Coventry TransportationCoventry Transportation
The Weather Network
Oct. 21, 2021 | Thursday
Local News
Sports: Fore! Errant golf balls from both sides now
Ken Porter and his granddaughter, Georgia, with their latest finds from the front yard.

It requires special skill but plenty of golfers find their way on to Ken Porter's front yard

Ken and Janet Porter love the home they built at Front and Simcoe streets, facing the Niagara-on-the-Lake Golf Club.

But every once in a while they are jolted by the loud bang of a golf ball slamming into the side of their house.

"It sounds like a picture falling off the wall," says Ken Porter. "The house gets hit four or five times a year, but we've never had a broken window." 

Yet.

They enjoy the picturesque views of the ninth green on the Simcoe side and the first fairway along Front Street.

The downside is a lot golf balls zinging their way onto the lawn and gardens of their property, mainly in spring and early summer as golfers refine their game.

A few weeks ago, "a ball hit a car on Front Street, bounced a few times and rolled up the driveway into my open garage as I was getting into my car," Porter says. "I've seen a few cars hit and windows broken."

From the ninth hole, balls regularly bounce across Simcoe to the Porters' yard and other homes facing the fairway. Other than some large trees, the street and parked cars, there's not much to stop them. 

But the closing hole only accounts for about 20 per cent of the way out-of-bounds balls, Porter says.

It's a much tougher shot from the first hole to the Porters' yard, but plenty of hackers still manage to find the corner property. About 80 per cent of the wild shots come from that direction.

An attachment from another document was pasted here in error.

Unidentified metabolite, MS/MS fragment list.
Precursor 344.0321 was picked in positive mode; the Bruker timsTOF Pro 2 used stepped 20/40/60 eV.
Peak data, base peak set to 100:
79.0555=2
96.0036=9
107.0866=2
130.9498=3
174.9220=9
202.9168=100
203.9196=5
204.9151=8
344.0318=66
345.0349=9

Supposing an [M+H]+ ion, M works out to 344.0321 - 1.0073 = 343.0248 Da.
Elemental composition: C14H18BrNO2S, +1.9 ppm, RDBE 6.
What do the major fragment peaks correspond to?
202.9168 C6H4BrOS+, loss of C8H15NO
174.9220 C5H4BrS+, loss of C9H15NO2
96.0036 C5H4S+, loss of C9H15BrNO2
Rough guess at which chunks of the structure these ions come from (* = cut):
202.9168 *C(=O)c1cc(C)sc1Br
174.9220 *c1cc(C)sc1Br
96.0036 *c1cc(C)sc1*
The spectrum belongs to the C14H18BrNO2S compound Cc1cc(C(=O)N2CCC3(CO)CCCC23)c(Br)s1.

To make such a high-calibre bad shot, golf balls must soar over several trees and a high fence on the course property, fly over a walking path, past another line of trees and shrubs, miss a line of parked cars and then cross the road and a sidewalk. 

On a weekend visit, Porter and his granddaughter Georgia, 2, went golf ball hunting in the front yard and gathered another 15 balls in various spots around the gardens. Whenever Georgia visits, she looks forward to the golf ball hunt, Grandpa says.

"I check the gardens a few times a month and before I cut the lawn each time," he says.

His two most memorable finds were a "Canada Cup ball that would have been over 30 years old, and cost under a dollar then, and another ball that was sitting perfectly positioned on a chair cushion – on the second-floor balcony."

Then there was the time a few years ago when he saw a ball from the first tee land on the front lawn and waited to see if someone would come by looking for it.

Most golfers are pretty shy about claiming a shot-gone-so-badly-wrong. Not this player. And he had a plan.

"A guy comes over and sees his ball on my front lawn and then goes back to get a club to play the ball off my lawn," Porter says.

"I came out of the house and asked him to get off the lawn and to just pick up his ball and leave," he recalls. "He was serious about playing the shot even though he was some 30 yards out of bounds." (For those who don't golf: that's a major rule violation, not to mention just a bit audacious.)

Porter estimates he has recovered more than 300 balls over the past seven years.

He's a member of the golf club, so he donates the balls to the club's junior program where they'll have a second life among the next generation of players.

Except that vintage Canada Cup ball. He still has it around – "somewhere."

f4033d7793009a4053c4497d8eccc3d53dc2dca8:f3b26ac4b4afe3f66e6edbd72929abcc23aa338f